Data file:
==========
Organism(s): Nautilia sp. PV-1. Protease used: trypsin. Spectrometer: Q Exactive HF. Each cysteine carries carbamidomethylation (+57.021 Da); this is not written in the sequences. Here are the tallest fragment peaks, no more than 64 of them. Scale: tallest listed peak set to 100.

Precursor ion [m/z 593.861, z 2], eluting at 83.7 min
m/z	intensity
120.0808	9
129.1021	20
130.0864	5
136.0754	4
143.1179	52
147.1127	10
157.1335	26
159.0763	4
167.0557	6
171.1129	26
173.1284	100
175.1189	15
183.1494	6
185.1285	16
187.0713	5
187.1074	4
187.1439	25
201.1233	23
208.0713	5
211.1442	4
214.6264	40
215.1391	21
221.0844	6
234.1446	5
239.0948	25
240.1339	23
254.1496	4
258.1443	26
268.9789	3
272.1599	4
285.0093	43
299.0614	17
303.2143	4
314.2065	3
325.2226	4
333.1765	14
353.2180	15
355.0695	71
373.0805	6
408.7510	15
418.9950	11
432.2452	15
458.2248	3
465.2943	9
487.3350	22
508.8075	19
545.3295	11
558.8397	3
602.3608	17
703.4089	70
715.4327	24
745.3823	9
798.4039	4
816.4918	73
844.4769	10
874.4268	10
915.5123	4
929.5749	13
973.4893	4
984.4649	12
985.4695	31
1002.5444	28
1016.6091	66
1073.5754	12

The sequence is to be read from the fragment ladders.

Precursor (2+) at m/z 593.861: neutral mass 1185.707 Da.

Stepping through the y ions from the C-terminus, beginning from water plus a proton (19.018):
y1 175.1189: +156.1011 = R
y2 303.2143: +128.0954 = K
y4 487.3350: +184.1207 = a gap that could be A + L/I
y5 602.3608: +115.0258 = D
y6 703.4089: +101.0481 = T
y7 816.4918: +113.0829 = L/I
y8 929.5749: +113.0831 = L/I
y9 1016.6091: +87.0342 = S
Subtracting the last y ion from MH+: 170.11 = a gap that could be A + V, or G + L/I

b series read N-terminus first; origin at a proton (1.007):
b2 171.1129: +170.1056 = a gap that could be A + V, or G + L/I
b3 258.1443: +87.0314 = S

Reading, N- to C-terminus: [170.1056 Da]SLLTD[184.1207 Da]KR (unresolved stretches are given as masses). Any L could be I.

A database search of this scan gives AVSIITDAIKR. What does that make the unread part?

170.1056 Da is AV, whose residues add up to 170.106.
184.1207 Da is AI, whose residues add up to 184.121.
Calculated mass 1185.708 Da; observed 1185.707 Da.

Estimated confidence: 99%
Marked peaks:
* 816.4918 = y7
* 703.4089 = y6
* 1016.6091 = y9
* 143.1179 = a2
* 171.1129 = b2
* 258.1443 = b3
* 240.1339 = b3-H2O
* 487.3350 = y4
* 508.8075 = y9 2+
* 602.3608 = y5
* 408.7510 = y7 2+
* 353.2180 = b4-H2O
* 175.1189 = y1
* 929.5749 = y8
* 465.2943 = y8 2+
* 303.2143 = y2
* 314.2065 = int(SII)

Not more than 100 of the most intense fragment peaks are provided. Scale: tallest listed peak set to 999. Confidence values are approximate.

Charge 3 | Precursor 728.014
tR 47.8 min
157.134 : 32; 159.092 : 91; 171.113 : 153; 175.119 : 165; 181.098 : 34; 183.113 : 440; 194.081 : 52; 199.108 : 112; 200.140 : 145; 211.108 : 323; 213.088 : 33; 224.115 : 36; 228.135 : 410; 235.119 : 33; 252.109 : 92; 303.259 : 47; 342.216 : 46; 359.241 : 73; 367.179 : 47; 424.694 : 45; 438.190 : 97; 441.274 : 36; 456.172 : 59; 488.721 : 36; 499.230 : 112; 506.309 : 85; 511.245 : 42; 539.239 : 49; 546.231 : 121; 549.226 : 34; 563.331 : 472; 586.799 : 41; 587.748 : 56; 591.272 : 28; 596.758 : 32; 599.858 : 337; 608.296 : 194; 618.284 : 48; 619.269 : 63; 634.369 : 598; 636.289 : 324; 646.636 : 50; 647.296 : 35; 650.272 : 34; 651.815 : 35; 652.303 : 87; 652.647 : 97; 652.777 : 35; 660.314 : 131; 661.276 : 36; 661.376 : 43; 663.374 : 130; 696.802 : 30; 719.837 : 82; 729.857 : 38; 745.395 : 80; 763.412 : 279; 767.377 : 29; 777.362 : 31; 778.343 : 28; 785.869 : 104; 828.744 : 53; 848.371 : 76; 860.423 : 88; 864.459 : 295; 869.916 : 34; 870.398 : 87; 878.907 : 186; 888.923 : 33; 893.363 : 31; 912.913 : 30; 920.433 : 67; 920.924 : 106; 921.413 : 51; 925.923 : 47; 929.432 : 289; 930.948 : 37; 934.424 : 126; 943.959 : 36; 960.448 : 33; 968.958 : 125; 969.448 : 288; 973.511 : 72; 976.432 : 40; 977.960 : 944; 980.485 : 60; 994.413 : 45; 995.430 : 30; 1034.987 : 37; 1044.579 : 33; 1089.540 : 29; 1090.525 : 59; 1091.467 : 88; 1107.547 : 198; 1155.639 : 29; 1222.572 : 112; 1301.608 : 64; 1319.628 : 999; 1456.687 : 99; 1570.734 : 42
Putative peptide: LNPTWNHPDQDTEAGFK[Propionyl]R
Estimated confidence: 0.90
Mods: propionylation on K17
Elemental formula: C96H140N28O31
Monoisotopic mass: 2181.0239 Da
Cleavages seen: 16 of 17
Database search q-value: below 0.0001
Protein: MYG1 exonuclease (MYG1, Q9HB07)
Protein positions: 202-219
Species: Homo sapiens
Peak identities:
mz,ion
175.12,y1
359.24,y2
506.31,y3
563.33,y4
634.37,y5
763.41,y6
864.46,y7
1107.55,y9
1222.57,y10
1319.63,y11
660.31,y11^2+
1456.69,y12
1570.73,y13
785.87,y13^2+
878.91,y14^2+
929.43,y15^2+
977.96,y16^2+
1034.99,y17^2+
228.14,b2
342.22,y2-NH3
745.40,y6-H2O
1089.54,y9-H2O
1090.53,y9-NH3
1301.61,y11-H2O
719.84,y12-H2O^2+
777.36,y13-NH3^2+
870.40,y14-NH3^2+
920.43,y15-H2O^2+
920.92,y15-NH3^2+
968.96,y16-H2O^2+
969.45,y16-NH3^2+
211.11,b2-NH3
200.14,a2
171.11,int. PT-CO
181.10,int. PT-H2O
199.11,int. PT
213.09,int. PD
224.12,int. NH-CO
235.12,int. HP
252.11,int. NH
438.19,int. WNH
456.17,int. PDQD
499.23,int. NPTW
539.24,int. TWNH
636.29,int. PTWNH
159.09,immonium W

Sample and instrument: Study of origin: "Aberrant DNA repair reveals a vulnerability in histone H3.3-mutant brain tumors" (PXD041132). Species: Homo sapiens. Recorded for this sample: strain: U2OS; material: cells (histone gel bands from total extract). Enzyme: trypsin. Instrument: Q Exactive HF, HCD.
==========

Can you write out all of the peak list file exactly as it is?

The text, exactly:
Organism(s): Nautilia sp. PV-1. Protease used: trypsin. Spectrometer: Q Exactive HF. Each cysteine carries carbamidomethylation (+57.021 Da); this is not written in the sequences. Here are the tallest fragment peaks, no more than 64 of them. Scale: tallest listed peak set to 100.

Precursor ion [m/z 593.861, z 2], eluting at 83.7 min
m/z	intensity
120.0808	9
129.1021	20
130.0864	5
136.0754	4
143.1179	52
147.1127	10
157.1335	26
159.0763	4
167.0557	6
171.1129	26
173.1284	100
175.1189	15
183.1494	6
185.1285	16
187.0713	5
187.1074	4
187.1439	25
201.1233	23
208.0713	5
211.1442	4
214.6264	40
215.1391	21
221.0844	6
234.1446	5
239.0948	25
240.1339	23
254.1496	4
258.1443	26
268.9789	3
272.1599	4
285.0093	43
299.0614	17
303.2143	4
314.2065	3
325.2226	4
333.1765	14
353.2180	15
355.0695	71
373.0805	6
408.7510	15
418.9950	11
432.2452	15
458.2248	3
465.2943	9
487.3350	22
508.8075	19
545.3295	11
558.8397	3
602.3608	17
703.4089	70
715.4327	24
745.3823	9
798.4039	4
816.4918	73
844.4769	10
874.4268	10
915.5123	4
929.5749	13
973.4893	4
984.4649	12
985.4695	31
1002.5444	28
1016.6091	66
1073.5754	12

The sequence is to be read from the fragment ladders.

Precursor (2+) at m/z 593.861: neutral mass 1185.707 Da.

Stepping through the y ions from the C-terminus, beginning from water plus a proton (19.018):
y1 175.1189: +156.1011 = R
y2 303.2143: +128.0954 = K
y4 487.3350: +184.1207 = a gap that could be A + L/I
y5 602.3608: +115.0258 = D
y6 703.4089: +101.0481 = T
y7 816.4918: +113.0829 = L/I
y8 929.5749: +113.0831 = L/I
y9 1016.6091: +87.0342 = S
Subtracting the last y ion from MH+: 170.11 = a gap that could be A + V, or G + L/I

b series read N-terminus first; origin at a proton (1.007):
b2 171.1129: +170.1056 = a gap that could be A + V, or G + L/I
b3 258.1443: +87.0314 = S

Reading, N- to C-terminus: [170.1056 Da]SLLTD[184.1207 Da]KR (unresolved stretches are given as masses). Any L could be I.

A database search of this scan gives AVSIITDAIKR. What does that make the unread part?

170.1056 Da is AV, whose residues add up to 170.106.
184.1207 Da is AI, whose residues add up to 184.121.
Calculated mass 1185.708 Da; observed 1185.707 Da.

Estimated confidence: 99%
Marked peaks:
* 816.4918 = y7
* 703.4089 = y6
* 1016.6091 = y9
* 143.1179 = a2
* 171.1129 = b2
* 258.1443 = b3
* 240.1339 = b3-H2O
* 487.3350 = y4
* 508.8075 = y9 2+
* 602.3608 = y5
* 408.7510 = y7 2+
* 353.2180 = b4-H2O
* 175.1189 = y1
* 929.5749 = y8
* 465.2943 = y8 2+
* 303.2143 = y2
* 314.2065 = int(SII)

Not more than 100 of the most intense fragment peaks are provided. Scale: tallest listed peak set to 999. Confidence values are approximate.

Charge 3 | Precursor 728.014
tR 47.8 min
157.134 : 32; 159.092 : 91; 171.113 : 153; 175.119 : 165; 181.098 : 34; 183.113 : 440; 194.081 : 52; 199.108 : 112; 200.140 : 145; 211.108 : 323; 213.088 : 33; 224.115 : 36; 228.135 : 410; 235.119 : 33; 252.109 : 92; 303.259 : 47; 342.216 : 46; 359.241 : 73; 367.179 : 47; 424.694 : 45; 438.190 : 97; 441.274 : 36; 456.172 : 59; 488.721 : 36; 499.230 : 112; 506.309 : 85; 511.245 : 42; 539.239 : 49; 546.231 : 121; 549.226 : 34; 563.331 : 472; 586.799 : 41; 587.748 : 56; 591.272 : 28; 596.758 : 32; 599.858 : 337; 608.296 : 194; 618.284 : 48; 619.269 : 63; 634.369 : 598; 636.289 : 324; 646.636 : 50; 647.296 : 35; 650.272 : 34; 651.815 : 35; 652.303 : 87; 652.647 : 97; 652.777 : 35; 660.314 : 131; 661.276 : 36; 661.376 : 43; 663.374 : 130; 696.802 : 30; 719.837 : 82; 729.857 : 38; 745.395 : 80; 763.412 : 279; 767.377 : 29; 777.362 : 31; 778.343 : 28; 785.869 : 104; 828.744 : 53; 848.371 : 76; 860.423 : 88; 864.459 : 295; 869.916 : 34; 870.398 : 87; 878.907 : 186; 888.923 : 33; 893.363 : 31; 912.913 : 30; 920.433 : 67; 920.924 : 106; 921.413 : 51; 925.923 : 47; 929.432 : 289; 930.948 : 37; 934.424 : 126; 943.959 : 36; 960.448 : 33; 968.958 : 125; 969.448 : 288; 973.511 : 72; 976.432 : 40; 977.960 : 944; 980.485 : 60; 994.413 : 45; 995.430 : 30; 1034.987 : 37; 1044.579 : 33; 1089.540 : 29; 1090.525 : 59; 1091.467 : 88; 1107.547 : 198; 1155.639 : 29; 1222.572 : 112; 1301.608 : 64; 1319.628 : 999; 1456.687 : 99; 1570.734 : 42
Putative peptide: LNPTWNHPDQDTEAGFK[Propionyl]R
Estimated confidence: 0.90
Mods: propionylation on K17
Elemental formula: C96H140N28O31
Monoisotopic mass: 2181.0239 Da
Cleavages seen: 16 of 17
Database search q-value: below 0.0001
Protein: MYG1 exonuclease (MYG1, Q9HB07)
Protein positions: 202-219
Species: Homo sapiens
Peak identities:
mz,ion
175.12,y1
359.24,y2
506.31,y3
563.33,y4
634.37,y5
763.41,y6
864.46,y7
1107.55,y9
1222.57,y10
1319.63,y11
660.31,y11^2+
1456.69,y12
1570.73,y13
785.87,y13^2+
878.91,y14^2+
929.43,y15^2+
977.96,y16^2+
1034.99,y17^2+
228.14,b2
342.22,y2-NH3
745.40,y6-H2O
1089.54,y9-H2O
1090.53,y9-NH3
1301.61,y11-H2O
719.84,y12-H2O^2+
777.36,y13-NH3^2+
870.40,y14-NH3^2+
920.43,y15-H2O^2+
920.92,y15-NH3^2+
968.96,y16-H2O^2+
969.45,y16-NH3^2+
211.11,b2-NH3
200.14,a2
171.11,int. PT-CO
181.10,int. PT-H2O
199.11,int. PT
213.09,int. PD
224.12,int. NH-CO
235.12,int. HP
252.11,int. NH
438.19,int. WNH
456.17,int. PDQD
499.23,int. NPTW
539.24,int. TWNH
636.29,int. PTWNH
159.09,immonium W

Sample and instrument: Study of origin: "Aberrant DNA repair reveals a vulnerability in histone H3.3-mutant brain tumors" (PXD041132). Species: Homo sapiens. Recorded for this sample: strain: U2OS; material: cells (histone gel bands from total extract). Enzyme: trypsin. Instrument: Q Exactive HF, HCD.